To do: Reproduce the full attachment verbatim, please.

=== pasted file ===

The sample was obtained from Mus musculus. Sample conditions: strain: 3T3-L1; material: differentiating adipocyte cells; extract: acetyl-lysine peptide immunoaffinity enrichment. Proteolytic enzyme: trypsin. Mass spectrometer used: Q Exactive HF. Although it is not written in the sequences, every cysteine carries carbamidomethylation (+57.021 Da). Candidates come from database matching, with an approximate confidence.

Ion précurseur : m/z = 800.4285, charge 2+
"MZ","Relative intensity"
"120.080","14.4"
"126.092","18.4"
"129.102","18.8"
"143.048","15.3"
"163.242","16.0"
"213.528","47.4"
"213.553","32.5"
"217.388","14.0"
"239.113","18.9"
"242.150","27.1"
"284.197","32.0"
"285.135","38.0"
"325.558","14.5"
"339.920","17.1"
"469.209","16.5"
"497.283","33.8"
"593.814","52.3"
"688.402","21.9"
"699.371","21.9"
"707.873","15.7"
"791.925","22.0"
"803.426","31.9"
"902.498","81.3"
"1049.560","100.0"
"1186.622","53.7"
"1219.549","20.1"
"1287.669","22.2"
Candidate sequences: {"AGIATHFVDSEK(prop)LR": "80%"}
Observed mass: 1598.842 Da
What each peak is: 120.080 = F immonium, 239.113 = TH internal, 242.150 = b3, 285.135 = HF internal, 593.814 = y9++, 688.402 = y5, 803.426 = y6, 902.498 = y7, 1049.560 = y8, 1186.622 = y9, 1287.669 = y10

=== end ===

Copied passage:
The sample was obtained from Mus musculus. Sample conditions: strain: 3T3-L1; material: differentiating adipocyte cells; extract: acetyl-lysine peptide immunoaffinity enrichment. Proteolytic enzyme: trypsin. Mass spectrometer used: Q Exactive HF. Although it is not written in the sequences, every cysteine carries carbamidomethylation (+57.021 Da). Candidates come from database matching, with an approximate confidence.

Ion précurseur : m/z = 800.4285, charge 2+
"MZ","Relative intensity"
"120.080","14.4"
"126.092","18.4"
"129.102","18.8"
"143.048","15.3"
"163.242","16.0"
"213.528","47.4"
"213.553","32.5"
"217.388","14.0"
"239.113","18.9"
"242.150","27.1"
"284.197","32.0"
"285.135","38.0"
"325.558","14.5"
"339.920","17.1"
"469.209","16.5"
"497.283","33.8"
"593.814","52.3"
"688.402","21.9"
"699.371","21.9"
"707.873","15.7"
"791.925","22.0"
"803.426","31.9"
"902.498","81.3"
"1049.560","100.0"
"1186.622","53.7"
"1219.549","20.1"
"1287.669","22.2"
Candidate sequences: {"AGIATHFVDSEK(prop)LR": "80%"}
Observed mass: 1598.842 Da
What each peak is: 120.080 = F immonium, 239.113 = TH internal, 242.150 = b3, 285.135 = HF internal, 593.814 = y9++, 688.402 = y5, 803.426 = y6, 902.498 = y7, 1049.560 = y8, 1186.622 = y9, 1287.669 = y10